“His Tyranny Who Reigns”:
The Biblical Roots of Divine Kingship
and Milton's Rejection of “Heav'n's King” in Prose and Poetry
Kingdom and magistracy, whether supreme or subordinate,
is without difference called “a human ordinance.”
—John Milton, Tenure of Kings and Magistrates
READING MILTON'S POETRY AND PROSE SIDE BY SIDE RAISES PROFOUND questions that tend to recur. Why does John Milton, the antimonarchical rebel who in Tenure of Kings and Magistrates defends before all of Europe the beheading of Charles I, subsequently choose to portray God as a king in Paradise Lost? Why does the man who declares by way of condemnation in Eikonoklastes that monarchy was founded by Nimrod, “the first that hunted after Faction” (CPW 3:466) seem to confound his own position by later depicting the Father as an unabashed monarch? One prominent answer to questions of this nature has been that Milton (the political thinker) rejects Charles's earthly kingship while Milton (the orthodox Christian) simultaneously accepts—even embraces—God's heavenly kingship.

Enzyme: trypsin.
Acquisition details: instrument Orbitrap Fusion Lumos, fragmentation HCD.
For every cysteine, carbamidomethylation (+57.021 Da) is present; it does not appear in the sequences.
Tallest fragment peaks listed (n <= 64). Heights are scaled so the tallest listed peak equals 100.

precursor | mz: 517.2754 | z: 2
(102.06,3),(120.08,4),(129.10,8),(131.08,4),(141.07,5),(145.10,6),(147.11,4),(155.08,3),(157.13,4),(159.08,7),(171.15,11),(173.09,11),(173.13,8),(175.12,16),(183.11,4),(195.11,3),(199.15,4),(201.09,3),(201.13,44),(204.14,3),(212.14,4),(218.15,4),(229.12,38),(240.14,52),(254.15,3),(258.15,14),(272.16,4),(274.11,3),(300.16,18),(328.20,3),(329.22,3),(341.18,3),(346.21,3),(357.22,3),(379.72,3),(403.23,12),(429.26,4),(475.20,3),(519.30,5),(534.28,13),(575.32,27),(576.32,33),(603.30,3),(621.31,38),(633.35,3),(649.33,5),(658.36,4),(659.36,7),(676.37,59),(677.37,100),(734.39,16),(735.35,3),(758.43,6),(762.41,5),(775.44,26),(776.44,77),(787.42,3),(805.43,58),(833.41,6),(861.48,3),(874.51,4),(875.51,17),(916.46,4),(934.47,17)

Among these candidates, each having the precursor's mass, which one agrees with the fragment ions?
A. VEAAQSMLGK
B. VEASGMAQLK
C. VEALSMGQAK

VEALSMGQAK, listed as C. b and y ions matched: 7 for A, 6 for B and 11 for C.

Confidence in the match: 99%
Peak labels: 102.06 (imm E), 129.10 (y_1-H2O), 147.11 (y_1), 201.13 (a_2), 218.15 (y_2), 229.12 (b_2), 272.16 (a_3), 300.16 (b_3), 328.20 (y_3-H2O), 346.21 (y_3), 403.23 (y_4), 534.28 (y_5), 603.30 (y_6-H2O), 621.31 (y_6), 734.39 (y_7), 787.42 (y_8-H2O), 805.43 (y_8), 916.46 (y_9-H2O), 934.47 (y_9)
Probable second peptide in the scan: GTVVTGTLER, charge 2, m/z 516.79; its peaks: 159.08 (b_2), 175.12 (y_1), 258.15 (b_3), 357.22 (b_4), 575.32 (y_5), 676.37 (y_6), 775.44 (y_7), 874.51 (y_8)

Tensions between Milton's representations of heavenly and earthly kingship, however, are not so much purged as highlighted by the strenuous and often contorted arguments put forth to reconcile Milton's parallel portrayals of Charles I and the heavenly King. One